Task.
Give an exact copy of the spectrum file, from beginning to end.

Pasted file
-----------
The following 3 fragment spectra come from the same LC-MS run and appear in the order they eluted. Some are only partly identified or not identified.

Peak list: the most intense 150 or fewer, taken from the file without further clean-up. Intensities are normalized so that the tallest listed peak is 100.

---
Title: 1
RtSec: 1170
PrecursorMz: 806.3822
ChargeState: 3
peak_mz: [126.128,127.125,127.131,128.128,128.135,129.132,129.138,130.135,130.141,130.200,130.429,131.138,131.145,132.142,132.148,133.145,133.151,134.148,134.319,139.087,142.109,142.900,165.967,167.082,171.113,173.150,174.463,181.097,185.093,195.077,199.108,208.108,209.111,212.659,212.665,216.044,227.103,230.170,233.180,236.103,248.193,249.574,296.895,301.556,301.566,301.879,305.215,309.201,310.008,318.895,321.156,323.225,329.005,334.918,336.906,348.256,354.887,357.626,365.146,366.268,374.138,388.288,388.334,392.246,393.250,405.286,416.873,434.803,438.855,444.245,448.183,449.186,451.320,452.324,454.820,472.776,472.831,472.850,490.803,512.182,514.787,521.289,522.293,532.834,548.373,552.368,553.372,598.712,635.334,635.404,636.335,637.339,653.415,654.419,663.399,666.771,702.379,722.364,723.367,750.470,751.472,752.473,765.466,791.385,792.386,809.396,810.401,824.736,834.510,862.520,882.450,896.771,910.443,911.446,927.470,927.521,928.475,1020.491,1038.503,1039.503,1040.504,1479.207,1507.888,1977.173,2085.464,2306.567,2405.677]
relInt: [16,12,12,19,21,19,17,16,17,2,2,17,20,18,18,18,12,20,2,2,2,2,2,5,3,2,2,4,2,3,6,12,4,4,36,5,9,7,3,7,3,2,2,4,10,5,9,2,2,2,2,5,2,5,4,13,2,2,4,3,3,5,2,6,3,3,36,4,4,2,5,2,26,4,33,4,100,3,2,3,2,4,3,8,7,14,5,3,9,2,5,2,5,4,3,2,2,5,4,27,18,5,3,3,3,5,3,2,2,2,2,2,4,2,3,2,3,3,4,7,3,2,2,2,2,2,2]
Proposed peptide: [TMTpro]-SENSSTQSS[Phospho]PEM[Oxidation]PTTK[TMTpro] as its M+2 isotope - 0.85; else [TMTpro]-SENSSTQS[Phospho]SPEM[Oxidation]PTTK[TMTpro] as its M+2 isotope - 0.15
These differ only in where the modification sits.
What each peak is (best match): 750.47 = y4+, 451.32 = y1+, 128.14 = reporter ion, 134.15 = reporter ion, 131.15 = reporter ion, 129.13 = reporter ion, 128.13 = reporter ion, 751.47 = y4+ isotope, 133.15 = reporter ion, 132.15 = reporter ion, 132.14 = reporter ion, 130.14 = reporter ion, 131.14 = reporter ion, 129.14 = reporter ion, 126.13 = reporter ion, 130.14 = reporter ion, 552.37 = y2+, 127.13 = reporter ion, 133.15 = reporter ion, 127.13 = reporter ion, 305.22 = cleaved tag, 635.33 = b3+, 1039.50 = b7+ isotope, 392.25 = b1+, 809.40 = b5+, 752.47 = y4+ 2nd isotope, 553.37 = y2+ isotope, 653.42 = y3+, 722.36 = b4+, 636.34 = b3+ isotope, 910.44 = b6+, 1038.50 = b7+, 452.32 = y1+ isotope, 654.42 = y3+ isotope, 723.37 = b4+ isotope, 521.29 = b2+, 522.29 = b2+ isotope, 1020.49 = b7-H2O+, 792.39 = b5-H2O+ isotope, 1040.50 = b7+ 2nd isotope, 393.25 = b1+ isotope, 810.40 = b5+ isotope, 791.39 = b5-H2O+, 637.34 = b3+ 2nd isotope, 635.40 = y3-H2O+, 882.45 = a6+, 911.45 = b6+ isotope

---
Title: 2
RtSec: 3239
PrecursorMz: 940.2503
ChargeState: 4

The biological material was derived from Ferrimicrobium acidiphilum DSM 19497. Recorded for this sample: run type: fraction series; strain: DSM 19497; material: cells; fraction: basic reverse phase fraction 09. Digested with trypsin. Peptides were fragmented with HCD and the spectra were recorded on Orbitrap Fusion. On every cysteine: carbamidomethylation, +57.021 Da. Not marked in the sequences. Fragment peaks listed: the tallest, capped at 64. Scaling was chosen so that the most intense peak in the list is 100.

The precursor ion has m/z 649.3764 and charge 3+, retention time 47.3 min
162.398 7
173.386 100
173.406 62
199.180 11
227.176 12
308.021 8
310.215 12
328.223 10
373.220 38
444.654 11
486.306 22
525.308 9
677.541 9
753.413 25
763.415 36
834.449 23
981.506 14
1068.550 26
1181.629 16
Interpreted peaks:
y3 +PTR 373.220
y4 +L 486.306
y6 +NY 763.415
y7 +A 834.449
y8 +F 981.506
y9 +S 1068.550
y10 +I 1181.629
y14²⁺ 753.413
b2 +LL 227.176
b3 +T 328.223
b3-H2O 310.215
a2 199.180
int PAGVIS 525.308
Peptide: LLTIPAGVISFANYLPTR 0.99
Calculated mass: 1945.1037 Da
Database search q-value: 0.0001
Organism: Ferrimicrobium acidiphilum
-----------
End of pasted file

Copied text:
The following 3 fragment spectra come from the same LC-MS run and appear in the order they eluted. Some are only partly identified or not identified.

Peak list: the most intense 150 or fewer, taken from the file without further clean-up. Intensities are normalized so that the tallest listed peak is 100.

---
Title: 1
RtSec: 1170
PrecursorMz: 806.3822
ChargeState: 3
peak_mz: [126.128,127.125,127.131,128.128,128.135,129.132,129.138,130.135,130.141,130.200,130.429,131.138,131.145,132.142,132.148,133.145,133.151,134.148,134.319,139.087,142.109,142.900,165.967,167.082,171.113,173.150,174.463,181.097,185.093,195.077,199.108,208.108,209.111,212.659,212.665,216.044,227.103,230.170,233.180,236.103,248.193,249.574,296.895,301.556,301.566,301.879,305.215,309.201,310.008,318.895,321.156,323.225,329.005,334.918,336.906,348.256,354.887,357.626,365.146,366.268,374.138,388.288,388.334,392.246,393.250,405.286,416.873,434.803,438.855,444.245,448.183,449.186,451.320,452.324,454.820,472.776,472.831,472.850,490.803,512.182,514.787,521.289,522.293,532.834,548.373,552.368,553.372,598.712,635.334,635.404,636.335,637.339,653.415,654.419,663.399,666.771,702.379,722.364,723.367,750.470,751.472,752.473,765.466,791.385,792.386,809.396,810.401,824.736,834.510,862.520,882.450,896.771,910.443,911.446,927.470,927.521,928.475,1020.491,1038.503,1039.503,1040.504,1479.207,1507.888,1977.173,2085.464,2306.567,2405.677]
relInt: [16,12,12,19,21,19,17,16,17,2,2,17,20,18,18,18,12,20,2,2,2,2,2,5,3,2,2,4,2,3,6,12,4,4,36,5,9,7,3,7,3,2,2,4,10,5,9,2,2,2,2,5,2,5,4,13,2,2,4,3,3,5,2,6,3,3,36,4,4,2,5,2,26,4,33,4,100,3,2,3,2,4,3,8,7,14,5,3,9,2,5,2,5,4,3,2,2,5,4,27,18,5,3,3,3,5,3,2,2,2,2,2,4,2,3,2,3,3,4,7,3,2,2,2,2,2,2]
Proposed peptide: [TMTpro]-SENSSTQSS[Phospho]PEM[Oxidation]PTTK[TMTpro] as its M+2 isotope - 0.85; else [TMTpro]-SENSSTQS[Phospho]SPEM[Oxidation]PTTK[TMTpro] as its M+2 isotope - 0.15
These differ only in where the modification sits.
What each peak is (best match): 750.47 = y4+, 451.32 = y1+, 128.14 = reporter ion, 134.15 = reporter ion, 131.15 = reporter ion, 129.13 = reporter ion, 128.13 = reporter ion, 751.47 = y4+ isotope, 133.15 = reporter ion, 132.15 = reporter ion, 132.14 = reporter ion, 130.14 = reporter ion, 131.14 = reporter ion, 129.14 = reporter ion, 126.13 = reporter ion, 130.14 = reporter ion, 552.37 = y2+, 127.13 = reporter ion, 133.15 = reporter ion, 127.13 = reporter ion, 305.22 = cleaved tag, 635.33 = b3+, 1039.50 = b7+ isotope, 392.25 = b1+, 809.40 = b5+, 752.47 = y4+ 2nd isotope, 553.37 = y2+ isotope, 653.42 = y3+, 722.36 = b4+, 636.34 = b3+ isotope, 910.44 = b6+, 1038.50 = b7+, 452.32 = y1+ isotope, 654.42 = y3+ isotope, 723.37 = b4+ isotope, 521.29 = b2+, 522.29 = b2+ isotope, 1020.49 = b7-H2O+, 792.39 = b5-H2O+ isotope, 1040.50 = b7+ 2nd isotope, 393.25 = b1+ isotope, 810.40 = b5+ isotope, 791.39 = b5-H2O+, 637.34 = b3+ 2nd isotope, 635.40 = y3-H2O+, 882.45 = a6+, 911.45 = b6+ isotope

---
Title: 2
RtSec: 3239
PrecursorMz: 940.2503
ChargeState: 4

The biological material was derived from Ferrimicrobium acidiphilum DSM 19497. Recorded for this sample: run type: fraction series; strain: DSM 19497; material: cells; fraction: basic reverse phase fraction 09. Digested with trypsin. Peptides were fragmented with HCD and the spectra were recorded on Orbitrap Fusion. On every cysteine: carbamidomethylation, +57.021 Da. Not marked in the sequences. Fragment peaks listed: the tallest, capped at 64. Scaling was chosen so that the most intense peak in the list is 100.

The precursor ion has m/z 649.3764 and charge 3+, retention time 47.3 min
162.398 7
173.386 100
173.406 62
199.180 11
227.176 12
308.021 8
310.215 12
328.223 10
373.220 38
444.654 11
486.306 22
525.308 9
677.541 9
753.413 25
763.415 36
834.449 23
981.506 14
1068.550 26
1181.629 16
Interpreted peaks:
y3 +PTR 373.220
y4 +L 486.306
y6 +NY 763.415
y7 +A 834.449
y8 +F 981.506
y9 +S 1068.550
y10 +I 1181.629
y14²⁺ 753.413
b2 +LL 227.176
b3 +T 328.223
b3-H2O 310.215
a2 199.180
int PAGVIS 525.308
Peptide: LLTIPAGVISFANYLPTR 0.99
Calculated mass: 1945.1037 Da
Database search q-value: 0.0001
Organism: Ferrimicrobium acidiphilum